What makes a man behave like a man and a woman a woman? The answer may be partly in your genes. Researchers at the University of Virginia Health System have discovered a new twist on the role that estrogens play in the development of behavioral differences between males and females.
In laboratory tests on mice, the researchers found evidence that an estrogen receptor in the hypothalamus called ERb regulates defeminization, a process by which males lose the ability to display female-type behavior in adulthood. Defeminization is believed by many experts to be the main neurological process that differentiates males and females before birth. The discovery is detailed in the March 10 edition of the Proceedings of the National Academies of Sciences found at: www.pnas.org.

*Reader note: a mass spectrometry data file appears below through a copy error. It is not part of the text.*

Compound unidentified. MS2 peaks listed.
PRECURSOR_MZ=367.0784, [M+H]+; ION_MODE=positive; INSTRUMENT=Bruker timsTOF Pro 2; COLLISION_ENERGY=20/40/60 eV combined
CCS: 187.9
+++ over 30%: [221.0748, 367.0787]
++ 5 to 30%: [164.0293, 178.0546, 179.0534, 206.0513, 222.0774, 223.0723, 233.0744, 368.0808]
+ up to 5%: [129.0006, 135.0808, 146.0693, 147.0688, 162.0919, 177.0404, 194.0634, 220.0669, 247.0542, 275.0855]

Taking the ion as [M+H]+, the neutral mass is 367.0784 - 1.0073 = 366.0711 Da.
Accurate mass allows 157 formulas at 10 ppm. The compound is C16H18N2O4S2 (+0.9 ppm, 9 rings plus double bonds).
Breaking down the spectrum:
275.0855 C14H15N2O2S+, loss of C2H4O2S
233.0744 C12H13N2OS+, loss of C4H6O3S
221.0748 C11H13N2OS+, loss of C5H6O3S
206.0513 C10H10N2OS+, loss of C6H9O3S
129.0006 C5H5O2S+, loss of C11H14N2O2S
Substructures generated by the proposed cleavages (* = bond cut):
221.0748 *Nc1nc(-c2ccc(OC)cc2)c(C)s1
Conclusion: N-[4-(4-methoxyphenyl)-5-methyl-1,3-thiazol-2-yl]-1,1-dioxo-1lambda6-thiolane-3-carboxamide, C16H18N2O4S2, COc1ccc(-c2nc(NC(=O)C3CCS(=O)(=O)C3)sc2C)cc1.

“Our hypothesis is that neonatal males are exposed to the steroid estradiol (a form of natural estrogen) produced by their testes. Estradiol binds to the estrogen receptor (ERb) and this acts to turn on, or turn off, other genes which sculpt the neural architecture required for adult function,” said the study’s main author, Emilie Rissman, PhD, a professor of biochemistry and molecular genetics at U.Va. and a specialist in the genetics of mammalian behavior. “We’d like to find out what the genes are, where precisely they reside in the brain, when in development this happens, and what the cellular targets are of these genes,” Rissman said. Interestingly, male fetuses are exposed to estrogen in their normal development and females are not because ovaries don’t fully develop until puberty.
One step closer to reality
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